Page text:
Cascadia Subduction Zone

The Cascadia Subduction Zone Fault (also known as the Cascadia fault) is 1,000km long convergent plate boundary that runs from Cape Mendocino in Northern California to Vancouver Island in British Columbia. It is where the Juan de Fuca tectonic plate moves beneath the North American Plate.

USGS Information on the Cascadia Subduction Zone

Cascadia Region Earthquake Workgroup – Regionwide Preparedness and Planning Organization Site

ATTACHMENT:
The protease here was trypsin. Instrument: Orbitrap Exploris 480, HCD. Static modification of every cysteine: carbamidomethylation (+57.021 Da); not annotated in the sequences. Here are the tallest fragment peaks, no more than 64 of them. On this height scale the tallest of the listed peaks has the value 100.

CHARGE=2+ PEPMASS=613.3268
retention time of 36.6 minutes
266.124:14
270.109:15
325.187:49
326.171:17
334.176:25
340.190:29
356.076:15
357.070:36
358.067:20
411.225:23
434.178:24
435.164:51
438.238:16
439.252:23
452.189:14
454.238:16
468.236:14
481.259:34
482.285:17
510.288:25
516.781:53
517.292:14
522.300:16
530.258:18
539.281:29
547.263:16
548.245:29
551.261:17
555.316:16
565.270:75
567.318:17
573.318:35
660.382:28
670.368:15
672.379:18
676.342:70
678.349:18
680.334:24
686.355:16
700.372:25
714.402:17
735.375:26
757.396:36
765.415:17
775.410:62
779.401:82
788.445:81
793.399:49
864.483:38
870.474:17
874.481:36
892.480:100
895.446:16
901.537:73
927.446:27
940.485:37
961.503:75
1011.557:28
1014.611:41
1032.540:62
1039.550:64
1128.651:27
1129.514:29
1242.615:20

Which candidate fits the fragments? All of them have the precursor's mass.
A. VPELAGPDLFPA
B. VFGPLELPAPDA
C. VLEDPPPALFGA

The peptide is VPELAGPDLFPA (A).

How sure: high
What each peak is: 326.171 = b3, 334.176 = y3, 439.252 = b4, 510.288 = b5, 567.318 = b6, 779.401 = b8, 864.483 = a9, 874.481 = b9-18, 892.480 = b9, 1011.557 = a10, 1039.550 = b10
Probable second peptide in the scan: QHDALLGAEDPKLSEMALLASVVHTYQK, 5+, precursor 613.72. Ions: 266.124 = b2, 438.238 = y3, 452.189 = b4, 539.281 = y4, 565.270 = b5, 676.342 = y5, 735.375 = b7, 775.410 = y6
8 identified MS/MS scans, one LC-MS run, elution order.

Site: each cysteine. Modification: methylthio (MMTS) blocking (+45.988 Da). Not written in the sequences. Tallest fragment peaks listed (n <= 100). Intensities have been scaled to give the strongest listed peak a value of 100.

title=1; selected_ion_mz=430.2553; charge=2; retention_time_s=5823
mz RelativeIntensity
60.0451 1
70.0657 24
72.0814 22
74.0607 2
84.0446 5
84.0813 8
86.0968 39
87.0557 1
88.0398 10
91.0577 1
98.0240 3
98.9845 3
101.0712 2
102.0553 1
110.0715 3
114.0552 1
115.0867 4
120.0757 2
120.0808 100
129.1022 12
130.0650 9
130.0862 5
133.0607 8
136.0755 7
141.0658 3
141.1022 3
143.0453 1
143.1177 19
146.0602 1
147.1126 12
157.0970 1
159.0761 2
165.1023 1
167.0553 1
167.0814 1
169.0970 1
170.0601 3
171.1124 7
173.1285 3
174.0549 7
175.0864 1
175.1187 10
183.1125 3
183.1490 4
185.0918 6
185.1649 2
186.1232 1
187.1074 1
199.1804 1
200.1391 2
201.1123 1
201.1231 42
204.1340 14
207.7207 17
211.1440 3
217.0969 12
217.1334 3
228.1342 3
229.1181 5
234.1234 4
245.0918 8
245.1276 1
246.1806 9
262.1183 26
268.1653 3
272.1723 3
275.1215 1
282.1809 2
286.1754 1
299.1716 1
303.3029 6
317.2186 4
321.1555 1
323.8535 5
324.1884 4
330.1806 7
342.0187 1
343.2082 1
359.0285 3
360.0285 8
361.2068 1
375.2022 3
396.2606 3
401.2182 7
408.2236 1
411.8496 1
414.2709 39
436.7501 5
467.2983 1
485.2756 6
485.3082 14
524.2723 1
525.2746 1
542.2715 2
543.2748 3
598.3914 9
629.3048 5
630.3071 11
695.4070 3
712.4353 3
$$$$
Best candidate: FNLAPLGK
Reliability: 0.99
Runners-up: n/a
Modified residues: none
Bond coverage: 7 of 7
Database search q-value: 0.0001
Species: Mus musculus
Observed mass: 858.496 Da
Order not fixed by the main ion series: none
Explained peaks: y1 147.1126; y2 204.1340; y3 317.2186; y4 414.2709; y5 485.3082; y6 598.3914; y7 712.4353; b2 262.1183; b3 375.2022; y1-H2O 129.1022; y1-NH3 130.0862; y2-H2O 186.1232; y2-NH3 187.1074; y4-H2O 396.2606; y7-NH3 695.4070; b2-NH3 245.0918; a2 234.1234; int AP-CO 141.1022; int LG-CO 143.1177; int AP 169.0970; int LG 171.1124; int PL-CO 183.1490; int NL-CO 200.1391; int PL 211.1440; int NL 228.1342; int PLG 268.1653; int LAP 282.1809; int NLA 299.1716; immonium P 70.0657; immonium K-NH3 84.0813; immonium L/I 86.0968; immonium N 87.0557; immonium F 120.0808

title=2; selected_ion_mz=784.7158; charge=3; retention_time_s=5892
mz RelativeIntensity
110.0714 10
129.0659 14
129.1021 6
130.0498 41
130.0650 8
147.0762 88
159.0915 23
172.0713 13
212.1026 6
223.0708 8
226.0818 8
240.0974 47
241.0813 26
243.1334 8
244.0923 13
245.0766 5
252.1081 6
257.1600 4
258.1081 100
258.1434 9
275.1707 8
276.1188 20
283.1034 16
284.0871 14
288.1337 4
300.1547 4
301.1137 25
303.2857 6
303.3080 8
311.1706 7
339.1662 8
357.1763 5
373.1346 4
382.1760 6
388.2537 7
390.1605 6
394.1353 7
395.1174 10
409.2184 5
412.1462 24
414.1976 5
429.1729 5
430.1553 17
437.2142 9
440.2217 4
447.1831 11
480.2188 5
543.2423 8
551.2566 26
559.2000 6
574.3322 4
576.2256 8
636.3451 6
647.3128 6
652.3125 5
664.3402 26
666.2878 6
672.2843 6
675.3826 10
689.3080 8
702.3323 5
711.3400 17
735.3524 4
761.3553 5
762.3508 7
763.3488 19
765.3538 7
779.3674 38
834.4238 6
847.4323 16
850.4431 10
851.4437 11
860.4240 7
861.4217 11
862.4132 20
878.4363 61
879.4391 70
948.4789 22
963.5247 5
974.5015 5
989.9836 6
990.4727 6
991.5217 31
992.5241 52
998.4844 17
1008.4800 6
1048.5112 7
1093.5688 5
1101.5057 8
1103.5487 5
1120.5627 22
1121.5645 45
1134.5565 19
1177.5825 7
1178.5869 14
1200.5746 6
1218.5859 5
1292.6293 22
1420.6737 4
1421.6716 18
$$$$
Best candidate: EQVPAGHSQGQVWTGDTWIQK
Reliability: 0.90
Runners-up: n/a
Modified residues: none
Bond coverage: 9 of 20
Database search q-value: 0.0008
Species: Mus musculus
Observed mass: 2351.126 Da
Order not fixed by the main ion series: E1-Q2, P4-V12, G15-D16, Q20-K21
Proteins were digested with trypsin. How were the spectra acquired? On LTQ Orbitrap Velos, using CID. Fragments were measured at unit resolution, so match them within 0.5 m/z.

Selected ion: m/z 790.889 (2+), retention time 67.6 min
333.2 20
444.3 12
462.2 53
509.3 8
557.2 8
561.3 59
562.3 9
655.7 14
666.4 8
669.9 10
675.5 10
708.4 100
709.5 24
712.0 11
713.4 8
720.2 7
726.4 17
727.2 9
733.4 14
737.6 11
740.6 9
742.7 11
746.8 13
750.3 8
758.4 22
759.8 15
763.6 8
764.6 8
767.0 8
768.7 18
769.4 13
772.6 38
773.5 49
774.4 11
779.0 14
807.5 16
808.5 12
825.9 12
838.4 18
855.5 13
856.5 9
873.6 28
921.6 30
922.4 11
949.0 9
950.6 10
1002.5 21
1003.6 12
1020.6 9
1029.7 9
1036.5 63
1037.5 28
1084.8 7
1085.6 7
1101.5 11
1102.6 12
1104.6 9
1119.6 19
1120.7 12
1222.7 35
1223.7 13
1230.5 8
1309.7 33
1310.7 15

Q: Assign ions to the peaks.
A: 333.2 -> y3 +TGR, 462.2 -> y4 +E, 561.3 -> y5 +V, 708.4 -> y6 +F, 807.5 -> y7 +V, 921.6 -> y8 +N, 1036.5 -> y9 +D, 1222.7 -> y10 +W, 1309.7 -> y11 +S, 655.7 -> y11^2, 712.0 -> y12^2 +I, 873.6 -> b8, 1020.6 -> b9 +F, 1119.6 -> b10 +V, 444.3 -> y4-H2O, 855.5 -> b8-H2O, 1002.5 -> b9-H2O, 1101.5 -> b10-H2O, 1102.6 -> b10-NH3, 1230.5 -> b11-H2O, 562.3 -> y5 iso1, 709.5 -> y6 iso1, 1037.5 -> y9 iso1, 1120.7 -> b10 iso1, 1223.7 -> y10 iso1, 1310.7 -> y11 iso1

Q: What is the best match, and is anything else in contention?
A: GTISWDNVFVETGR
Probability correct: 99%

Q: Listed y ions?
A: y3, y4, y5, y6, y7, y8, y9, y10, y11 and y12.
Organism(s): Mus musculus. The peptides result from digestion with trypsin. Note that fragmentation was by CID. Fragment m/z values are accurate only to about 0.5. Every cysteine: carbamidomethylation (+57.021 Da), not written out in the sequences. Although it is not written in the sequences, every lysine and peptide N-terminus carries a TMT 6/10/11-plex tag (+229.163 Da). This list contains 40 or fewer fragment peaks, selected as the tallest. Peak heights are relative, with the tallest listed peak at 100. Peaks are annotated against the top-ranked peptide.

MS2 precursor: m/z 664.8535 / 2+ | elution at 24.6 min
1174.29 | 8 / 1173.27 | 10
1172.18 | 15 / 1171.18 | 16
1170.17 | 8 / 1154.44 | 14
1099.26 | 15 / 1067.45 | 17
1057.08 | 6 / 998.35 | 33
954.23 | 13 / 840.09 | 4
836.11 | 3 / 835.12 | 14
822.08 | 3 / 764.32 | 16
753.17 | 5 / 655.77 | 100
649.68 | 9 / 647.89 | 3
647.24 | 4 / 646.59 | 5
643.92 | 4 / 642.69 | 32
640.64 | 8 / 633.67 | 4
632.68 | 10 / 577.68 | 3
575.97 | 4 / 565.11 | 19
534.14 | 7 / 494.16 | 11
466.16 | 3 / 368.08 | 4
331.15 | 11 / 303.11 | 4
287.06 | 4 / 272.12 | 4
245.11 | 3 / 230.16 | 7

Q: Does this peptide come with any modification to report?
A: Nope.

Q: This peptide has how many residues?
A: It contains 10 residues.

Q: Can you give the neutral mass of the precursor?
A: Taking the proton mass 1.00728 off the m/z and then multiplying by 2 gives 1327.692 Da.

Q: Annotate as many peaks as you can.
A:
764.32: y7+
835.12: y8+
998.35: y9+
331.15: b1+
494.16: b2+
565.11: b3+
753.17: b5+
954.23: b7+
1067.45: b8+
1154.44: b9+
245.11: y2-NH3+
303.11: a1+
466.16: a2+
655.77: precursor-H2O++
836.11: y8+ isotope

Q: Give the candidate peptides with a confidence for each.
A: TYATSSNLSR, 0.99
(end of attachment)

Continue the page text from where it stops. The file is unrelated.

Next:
Great Subduction Zone earthquakes are the largest earthquakes in the world, and are the only ones that can generate earthquakes greater than M8.5. The Cascadia subduction zone has produced magnitude 9.0 or greater earthquakes in the past. The last known great earthquake in the northwest was the 1700 Cascadia earthquake, estimated at M 8.8-9.2. Geological evidence indicates that earthquakes of M>8 may have occurred at least seven times in the last 3,500 years, suggesting a return time of about 500 years.